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Bert Weidenflunders02:12:57

hey all, I'm still trying to get the cljs version of my factorial function to work for big numbers

Bert Weidenflunders02:12:19

(defn- factorial-helper [n result]
  (if (= n 1)
    (recur (dec n) (* n result))))

(defn factorial [n] 
  (factorial-helper n 1))

Bert Weidenflunders02:12:56

when I try with large numbers it returns "Infinity"

Bert Weidenflunders02:12:26

someone mentioned using a js or cljs library that keeps the exact digits of the number, but I'm having trouble implementing it.

Bert Weidenflunders04:12:55

I tried like this:

(defn- factorial-helper [n result]
  (if (= n 1)
    (recur (e/dec n) (e/* n result))))

(defn factorial [n] 
  (factorial-helper n 1))

Bert Weidenflunders04:12:29

(:require [com.gfredericks.exact :as e]))

Bert Weidenflunders04:12:46

and just calling it like this: (factorial 10000)


@info Im not sure but does writing it like this help?

(def ONE (e/native->integer 1))

(defn- factorial-helper [n result]
  (if (e/= n ONE)
    (recur (e/dec n) (e/* n result))))

(defn factorial [n]
  (factorial-helper n ONE))

(factorial (e/native->integer 10000))


Curious about this. At my work we use Java, and DDD is something they are quite religious about. One pattern that I keep seeing is the use of converters. Some new class implements Converter<A,B>, which then implements the function: public B convert(A a) So I wanted to see what this would look like in clojure… I have something like this:

(defn defconverter [map-for-conversion defaultfn]
  (fn [key]
    (if (contains? map-for-conversion key)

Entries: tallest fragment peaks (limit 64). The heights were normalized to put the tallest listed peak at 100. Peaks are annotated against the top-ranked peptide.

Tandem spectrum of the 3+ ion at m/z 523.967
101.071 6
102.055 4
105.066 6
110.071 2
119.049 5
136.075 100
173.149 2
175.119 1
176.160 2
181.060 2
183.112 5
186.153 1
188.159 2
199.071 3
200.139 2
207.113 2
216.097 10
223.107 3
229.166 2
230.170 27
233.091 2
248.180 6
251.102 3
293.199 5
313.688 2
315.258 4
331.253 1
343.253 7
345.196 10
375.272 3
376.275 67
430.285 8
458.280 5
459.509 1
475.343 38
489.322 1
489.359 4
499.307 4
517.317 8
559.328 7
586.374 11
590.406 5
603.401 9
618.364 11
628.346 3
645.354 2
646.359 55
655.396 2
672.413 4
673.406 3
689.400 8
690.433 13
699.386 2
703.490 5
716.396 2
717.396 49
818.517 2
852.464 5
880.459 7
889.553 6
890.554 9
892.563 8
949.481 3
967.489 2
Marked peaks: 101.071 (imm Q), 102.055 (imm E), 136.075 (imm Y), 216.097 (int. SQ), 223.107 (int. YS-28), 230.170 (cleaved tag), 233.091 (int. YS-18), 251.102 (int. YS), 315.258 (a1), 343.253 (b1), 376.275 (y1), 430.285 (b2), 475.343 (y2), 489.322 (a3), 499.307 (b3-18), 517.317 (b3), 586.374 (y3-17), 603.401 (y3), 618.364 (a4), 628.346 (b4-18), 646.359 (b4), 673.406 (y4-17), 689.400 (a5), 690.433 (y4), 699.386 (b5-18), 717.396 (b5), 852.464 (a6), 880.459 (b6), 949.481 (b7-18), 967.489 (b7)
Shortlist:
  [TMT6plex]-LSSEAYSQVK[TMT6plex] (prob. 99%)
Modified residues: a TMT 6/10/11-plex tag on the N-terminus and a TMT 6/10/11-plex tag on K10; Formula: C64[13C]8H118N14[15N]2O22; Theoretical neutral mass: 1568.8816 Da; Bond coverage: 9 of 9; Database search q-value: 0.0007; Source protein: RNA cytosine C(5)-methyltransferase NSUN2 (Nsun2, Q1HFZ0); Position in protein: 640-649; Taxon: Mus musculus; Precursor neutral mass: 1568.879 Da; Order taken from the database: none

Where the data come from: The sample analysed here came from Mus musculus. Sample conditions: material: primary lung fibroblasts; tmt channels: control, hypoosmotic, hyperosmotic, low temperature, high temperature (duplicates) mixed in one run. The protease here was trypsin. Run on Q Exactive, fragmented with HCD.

(get map-for-conversion key)
        (defaultfn key))))

(def a-to-b
    {:a 1
     :b 2
     :c 3}
    (fn [key] (throw (IllegalArgumentException. (str "Could not find " key))))))

(a-to-b :a) => 1
(a-to-b "asd") => IllegalArgumentException Could not find asd
I was wondering what I would have to do to be able to define a converter in the following way:
(defconverter a-to-b
  {:a 1
   :b 2
   :c 3}
  (fn [key] (throw (IllegalArgumentException. (str "Could not find " key)))))
My guess is that I would have to use macros? What would that look like?


Figured it out 🙂

(defmacro defconverter [fn-name map-for-conversion defaultfn]
    'def fn-name (fn [key]
                    (if (contains? map-for-conversion key)
                        (get map-for-conversion key)
                        (eval (list defaultfn key))))))


eval inside a macro is usually wrong


@noisesmith Before that i tried without the eval and without the list on the last line and it would not work. It was complaining... but this works as expected. Also just saw the case function may be suitable for this scenario as well. Can you explain why eval in macro is usually wrong?


it’s spinning up a whole new compilation context in order to compile one line inside another compilation that’s already running


and it’s not quoted, so it’s not running the compiler at runtime - which means what you are doing there should be possible without needing eval


@noisesmith here’s the output if I drop the eval and list:

(defmacro defconverter [fn-name map-for-conversion defaultfn]
    'def fn-name (fn [key]
                    (if (contains? map-for-conversion key)
                        (get map-for-conversion key)
                        (defaultfn key)))))

(defconverter a-to-b
  {:a 1
   :b 2
   :c 3}
  (fn [key] (throw (IllegalArgumentException. (str "Could not find " key)))))

(a-to-b :a) => 1
(a-to-b :d) =>
ClassCastException clojure.lang.PersistentList cannot be cast to clojure.lang.IFn  user/defconverter/fn--10571 (form-init8994047963818758313.clj:27)
Any suggestions on how to get it to work without eval?


in general, ` makes writing macros much easier


anyway, with your current approach, turn (fn ...) to (list 'fn ...) and ensure that only things that the macro is meant to evaluate are unquoted; this gets very tedious and that’s why ` makes things easier


anyone has a clojure project that uses any google api java library?


I want to know how can I integrate them in clojure project, for example this one